It seems this is not an issue only found in the GT4 Pack however, with the AI strength dropping considerably in additional ACC content. From post-launch tracks like the USA Pack to the Challengers DLC cars, they all tend to see offline racing become a boring domination by the player.
In addition to the poor AI raceability with GT4 models, it seems recent Assetto Corsa Competizione updates skip the class. Consistently do we see new GT3 cars added to the game. In fact, the recent 1.9 update meant the title now features every GT3 car from 2023. But when it comes to GT4 models, just the Alpine and Aston Martin represent cars seen racing in 2023.
The BMW, Porsche, Mercedes, McLaren and Audi have all been replaced or updated. Elsewhere, the Ginetta, Chevrolet, Maserati and KTM are no longer eligible to race in the class. Kunos could bring us new models to inject life into the category, but no. Instead, the McLaren 720S needs a Traction Control update.
“Faster is Always Better”
Whilst a change in update focus would help Kunos influence racers’ gaze regarding class choice, racing something new is up to the community. Some organisers do manage to run popular GT4 leagues. But in general, racers will always be more attracted to the GT3 cars in Assetto Corsa Competizione. That is for one reason, it is the top class.
One can see a similar dynamic in iRacing with its multiclass events. Ever since the release of the full GTP grid in Season 4 of 2023, the IMSA series have seen a larger top class grids. The LMP2 and GTD classes have seen numbers drop as a result.
In general, racers prefer to drive faster, headlining vehicles, because we can. In sim racing, we do not concern ourselves with running costs, licence progression or experience. Instead, we see a fast car and want to drive it. So we do. Especially when it comes to the GT class ladder, GT3 and GT4 are very similar categories in their style. So driving the lesser models is very similar to getting behind the wheel of a GT3. But with less power and aero that is.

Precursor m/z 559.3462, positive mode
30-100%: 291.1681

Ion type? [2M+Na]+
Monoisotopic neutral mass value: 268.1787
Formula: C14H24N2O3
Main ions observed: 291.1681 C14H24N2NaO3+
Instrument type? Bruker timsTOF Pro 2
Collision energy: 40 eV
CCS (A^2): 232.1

When it comes to multiclass events, the disparity in popularity is even clearer. Major events on Assetto Corsa Competizione typically see strong GT3 grids and a few GT4 cars driving around alone. It seems the allure of racing through traffic, or rather the fear of being said traffic, draws numbers to the top class.
Assetto Corsa Competizione: Lesson in Favouritism
With its impressive recipe for success, the GT4 class in Assetto Corsa Competizione is certainly the most evident sign that the GT3 class sits at the top of the castle for both Kunos and the community. However, it is not the only category that suffers from being overlooked.
In fact, from launch the title always featured a collection of single-make series from both Porsche and Lamborghini. They were complimented in 2022 with the Challengers Pack. It included the Ferrari 488 Challenge, Porsche 992 Cup car, latest Lamborghini Super Trofeo model and BMW M2 Cup. But much like the GT4 Pack, the hype for these cars within the community died out rapidly.
With just one model per class, these cars’ downfall was perhaps more predictable. However, it is yet another clue towards the game being a one-trick pony. Assetto Corsa Competizione is good at recreating GT3 racing. But it will never quite capture the overall passion behind the GT sportscar racing and scene. This is something GTR2 for example did brilliantly.
This leads us to wonder about the success of what may well be the final car pack for ACC, the GT2 class. Despite not confirmed, the community has been aware of an upcoming GT2 Car DLC for ACC for over a year. The issue is that, GT4 cars and competitive single-make series cannot excite the community. So how will heavy, amateur-focused GT2 models?
What do you make of the GT4 class in Assetto Corsa Competizione? Why do you think it is unpopular? Tell us on Twitter at @OverTake_gg or in the comments down below!